I never thought I’d finally see the day, but George W. Bush is no longer President of the United States, and Barack Obama is. I have to say, I’ve paid attention to Presidential Inaugurations since 1981, and I can’t recall one greeted with as much excitement, hope, and expectation. All around my university, in my medical center, and even in my cancer center, auditoriums were set up and the oath of office and inaugural speeches televised on the big screens there. At my cancer center, the auditorium was packed. Our cancer center director was there, as was most of the center leadership and many of the physicians, nurses, secretaries, and researchers. It was standing room only, with actual applause at various points in the speech. Heck, our hospital cafeteria had even proclaimed today “Obama Day” and had revamped its menu to feature many of Barack and Michelle Obama’s favorite foods, some of them supposedly taken from Obama family recipes.
I had never seen anything like it, and this is what we saw:
One year ago, I didn’t think too much of Obama. His relative lack of experience concerned me–a lot. I thought he was highly overrated. His politics were (and still are) more liberal than my politics, although not as much as they would have been in 2000–or even 2004. I had a lot of doubts. Today, I won’t say that I don’t still have some remaining doubts, but Obama has certainly impressed me a lot in the interim since he won the nomination. Certainly, I have a lot more confidence in him now than I did six months ago.
And, yes, I still despise that Obama felt it necessary to choose the gay-baiter and agent of intolerance Rick Warren to give the prayer in order to make nice with the religious right. However, that aside, I’ve been impressed overall with Obama’s handling of the transition thus far. He’s more or less tentatively won me over, and, having voted for him more because I couldn’t stomach John McCain and Sarah Palin than because I really liked Obama, I’m now willing to do more than just give him a chance; I’m rooting for him. I’m also very happy that, whatever my political disagreements with Obama may be, finally, after eight long and painful years, we finally have a President who at least tries to think with his head instead of letting his “gut instincts” rule his decisions, a President who thrives on debate and having his opinion challenged instead of sycophancy. I hope he can maintain that in the fishbowl of the White House, which can all too easily turn into an echo chamber filled with yes men.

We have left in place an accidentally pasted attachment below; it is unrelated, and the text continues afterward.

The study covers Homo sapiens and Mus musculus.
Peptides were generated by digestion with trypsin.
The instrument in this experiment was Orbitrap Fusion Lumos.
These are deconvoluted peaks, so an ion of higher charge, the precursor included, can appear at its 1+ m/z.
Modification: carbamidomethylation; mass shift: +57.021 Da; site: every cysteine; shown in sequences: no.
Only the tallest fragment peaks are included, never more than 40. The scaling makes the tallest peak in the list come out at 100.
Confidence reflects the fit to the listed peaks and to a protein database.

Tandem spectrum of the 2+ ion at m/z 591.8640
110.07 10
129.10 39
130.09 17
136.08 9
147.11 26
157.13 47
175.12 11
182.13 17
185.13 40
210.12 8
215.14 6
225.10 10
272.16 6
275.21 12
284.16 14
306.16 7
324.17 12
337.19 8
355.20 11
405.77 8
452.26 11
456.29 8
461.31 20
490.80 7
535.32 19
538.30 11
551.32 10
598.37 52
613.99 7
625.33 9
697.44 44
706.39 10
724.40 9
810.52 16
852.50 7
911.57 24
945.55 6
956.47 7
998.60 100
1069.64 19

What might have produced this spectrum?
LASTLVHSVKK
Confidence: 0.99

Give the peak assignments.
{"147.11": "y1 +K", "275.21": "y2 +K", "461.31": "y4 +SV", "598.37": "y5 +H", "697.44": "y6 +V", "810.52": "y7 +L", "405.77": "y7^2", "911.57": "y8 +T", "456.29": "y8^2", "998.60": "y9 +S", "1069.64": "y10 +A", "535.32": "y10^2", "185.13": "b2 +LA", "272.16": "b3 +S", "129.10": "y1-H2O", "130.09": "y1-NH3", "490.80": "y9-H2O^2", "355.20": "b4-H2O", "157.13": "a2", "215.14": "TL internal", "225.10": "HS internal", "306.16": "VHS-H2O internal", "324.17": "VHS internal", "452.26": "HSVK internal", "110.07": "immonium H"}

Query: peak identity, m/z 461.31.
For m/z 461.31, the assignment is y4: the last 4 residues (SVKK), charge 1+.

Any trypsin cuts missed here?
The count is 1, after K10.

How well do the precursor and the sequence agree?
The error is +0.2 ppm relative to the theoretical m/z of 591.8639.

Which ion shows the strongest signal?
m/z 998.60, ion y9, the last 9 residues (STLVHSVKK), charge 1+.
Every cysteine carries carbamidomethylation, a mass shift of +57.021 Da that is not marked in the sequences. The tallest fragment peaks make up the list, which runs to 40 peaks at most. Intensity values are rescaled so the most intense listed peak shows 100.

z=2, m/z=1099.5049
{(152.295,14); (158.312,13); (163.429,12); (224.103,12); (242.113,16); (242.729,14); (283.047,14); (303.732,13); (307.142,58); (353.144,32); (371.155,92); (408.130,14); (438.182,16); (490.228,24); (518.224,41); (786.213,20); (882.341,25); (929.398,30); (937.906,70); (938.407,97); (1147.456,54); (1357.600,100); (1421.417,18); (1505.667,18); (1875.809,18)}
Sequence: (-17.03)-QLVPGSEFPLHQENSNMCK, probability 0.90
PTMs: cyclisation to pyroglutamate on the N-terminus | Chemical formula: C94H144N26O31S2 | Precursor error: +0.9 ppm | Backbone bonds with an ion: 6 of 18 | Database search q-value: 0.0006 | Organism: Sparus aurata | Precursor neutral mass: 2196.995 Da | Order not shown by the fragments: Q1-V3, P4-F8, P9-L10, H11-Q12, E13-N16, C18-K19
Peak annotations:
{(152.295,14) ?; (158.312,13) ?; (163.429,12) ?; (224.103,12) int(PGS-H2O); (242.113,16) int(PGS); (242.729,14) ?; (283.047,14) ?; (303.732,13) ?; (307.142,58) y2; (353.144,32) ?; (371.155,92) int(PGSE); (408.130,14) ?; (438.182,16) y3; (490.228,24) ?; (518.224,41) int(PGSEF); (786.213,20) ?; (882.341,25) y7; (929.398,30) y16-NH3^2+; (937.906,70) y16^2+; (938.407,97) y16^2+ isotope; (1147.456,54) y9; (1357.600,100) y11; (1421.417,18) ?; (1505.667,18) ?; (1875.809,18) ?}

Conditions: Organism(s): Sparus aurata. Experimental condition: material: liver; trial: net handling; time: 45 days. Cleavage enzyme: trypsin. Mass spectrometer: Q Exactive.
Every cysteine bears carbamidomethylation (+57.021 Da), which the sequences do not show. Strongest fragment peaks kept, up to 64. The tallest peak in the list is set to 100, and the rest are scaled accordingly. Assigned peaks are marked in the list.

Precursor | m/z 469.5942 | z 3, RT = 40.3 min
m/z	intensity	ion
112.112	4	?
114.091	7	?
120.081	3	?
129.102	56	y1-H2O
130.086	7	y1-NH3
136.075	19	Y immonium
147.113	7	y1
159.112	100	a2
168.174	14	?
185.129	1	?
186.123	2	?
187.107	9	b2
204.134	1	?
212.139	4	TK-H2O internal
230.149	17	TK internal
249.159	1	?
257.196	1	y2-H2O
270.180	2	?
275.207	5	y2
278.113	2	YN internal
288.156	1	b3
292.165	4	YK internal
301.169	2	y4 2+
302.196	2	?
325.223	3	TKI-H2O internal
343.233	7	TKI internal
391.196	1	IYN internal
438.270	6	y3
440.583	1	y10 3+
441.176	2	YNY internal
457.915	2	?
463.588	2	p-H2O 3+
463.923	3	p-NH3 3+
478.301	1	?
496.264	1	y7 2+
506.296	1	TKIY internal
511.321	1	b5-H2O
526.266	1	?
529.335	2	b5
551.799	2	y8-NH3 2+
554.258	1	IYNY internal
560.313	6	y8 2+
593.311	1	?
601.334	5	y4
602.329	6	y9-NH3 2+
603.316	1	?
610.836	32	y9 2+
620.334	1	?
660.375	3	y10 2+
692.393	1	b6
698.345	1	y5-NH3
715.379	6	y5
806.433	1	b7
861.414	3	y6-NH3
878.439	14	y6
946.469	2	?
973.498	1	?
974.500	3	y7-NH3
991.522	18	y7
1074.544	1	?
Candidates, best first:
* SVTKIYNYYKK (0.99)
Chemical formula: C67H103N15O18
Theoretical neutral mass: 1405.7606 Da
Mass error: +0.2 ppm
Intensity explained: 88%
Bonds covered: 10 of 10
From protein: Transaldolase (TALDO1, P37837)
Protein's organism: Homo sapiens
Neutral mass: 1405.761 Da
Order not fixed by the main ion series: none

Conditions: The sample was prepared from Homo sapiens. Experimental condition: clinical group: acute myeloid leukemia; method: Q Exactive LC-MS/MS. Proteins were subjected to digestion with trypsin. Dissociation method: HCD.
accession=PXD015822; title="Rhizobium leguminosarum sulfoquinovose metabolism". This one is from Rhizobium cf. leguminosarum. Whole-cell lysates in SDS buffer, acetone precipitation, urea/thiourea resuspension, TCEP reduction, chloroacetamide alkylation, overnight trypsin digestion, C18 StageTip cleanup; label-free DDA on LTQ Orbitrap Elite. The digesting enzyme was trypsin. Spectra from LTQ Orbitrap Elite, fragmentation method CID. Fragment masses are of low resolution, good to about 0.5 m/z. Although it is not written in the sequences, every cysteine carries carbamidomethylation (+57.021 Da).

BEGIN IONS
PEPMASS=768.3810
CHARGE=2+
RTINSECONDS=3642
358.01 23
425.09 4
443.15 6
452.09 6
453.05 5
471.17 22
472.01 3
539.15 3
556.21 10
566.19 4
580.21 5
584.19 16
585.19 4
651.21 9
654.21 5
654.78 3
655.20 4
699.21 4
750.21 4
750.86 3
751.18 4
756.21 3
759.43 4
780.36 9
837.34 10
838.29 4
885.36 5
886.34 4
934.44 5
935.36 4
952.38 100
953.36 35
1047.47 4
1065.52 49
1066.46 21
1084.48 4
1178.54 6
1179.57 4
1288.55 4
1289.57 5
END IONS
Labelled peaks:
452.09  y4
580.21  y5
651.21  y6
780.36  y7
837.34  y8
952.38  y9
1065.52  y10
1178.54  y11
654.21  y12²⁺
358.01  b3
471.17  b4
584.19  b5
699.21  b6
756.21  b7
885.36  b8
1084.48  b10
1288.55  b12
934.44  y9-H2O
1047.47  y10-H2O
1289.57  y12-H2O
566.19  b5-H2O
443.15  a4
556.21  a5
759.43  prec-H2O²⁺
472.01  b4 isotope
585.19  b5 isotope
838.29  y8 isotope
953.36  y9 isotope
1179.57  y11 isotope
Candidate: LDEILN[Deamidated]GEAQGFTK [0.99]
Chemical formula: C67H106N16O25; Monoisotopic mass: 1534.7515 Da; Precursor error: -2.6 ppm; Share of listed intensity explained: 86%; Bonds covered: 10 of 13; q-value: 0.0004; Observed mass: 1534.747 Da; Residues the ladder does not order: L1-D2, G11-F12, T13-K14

We will restore science to its rightful place, and wield technology’s wonders to raise health care’s quality and lower its cost. We will harness the sun and the winds and the soil to fuel our cars and run our factories. And we will transform our schools and colleges and universities to meet the demands of a new age. All this we can do. And all this we will do.
This line got serious applause in the auditorium.
Here’s hoping President Obama can do all this and fix the economic mess we’re in (or at least avoid making it any worse than it already is). Here’s hoping Obama can restore science to its rightful place where appropriate in guiding federal policy. I harbor no illusions that, despite the lofty rhetoric of Obama’s speech, politics as usual won’t go on in Washington after Obama’s honeymoon ends. Every new President vows to “end politics as usual” or “divisiveness” and to “heal the nation’s wounds.” Even George W. Bush made similar pledges in his first Inaugural Address. Politics goes on, because that’s what politics demands. Still, for one moment, as I watched the speech with several dozen of my coworkers paying rapt attention, I allowed optimism to stir in me. After all, a racial barrier that I had doubted that I would ever seen destroyed in my lifetime has been shattered, and the man who did it respects intellect, reason, and science. I can’t help but feel optimism that maybe–just maybe–this time there will be significant change.
And not just change, but change for the better.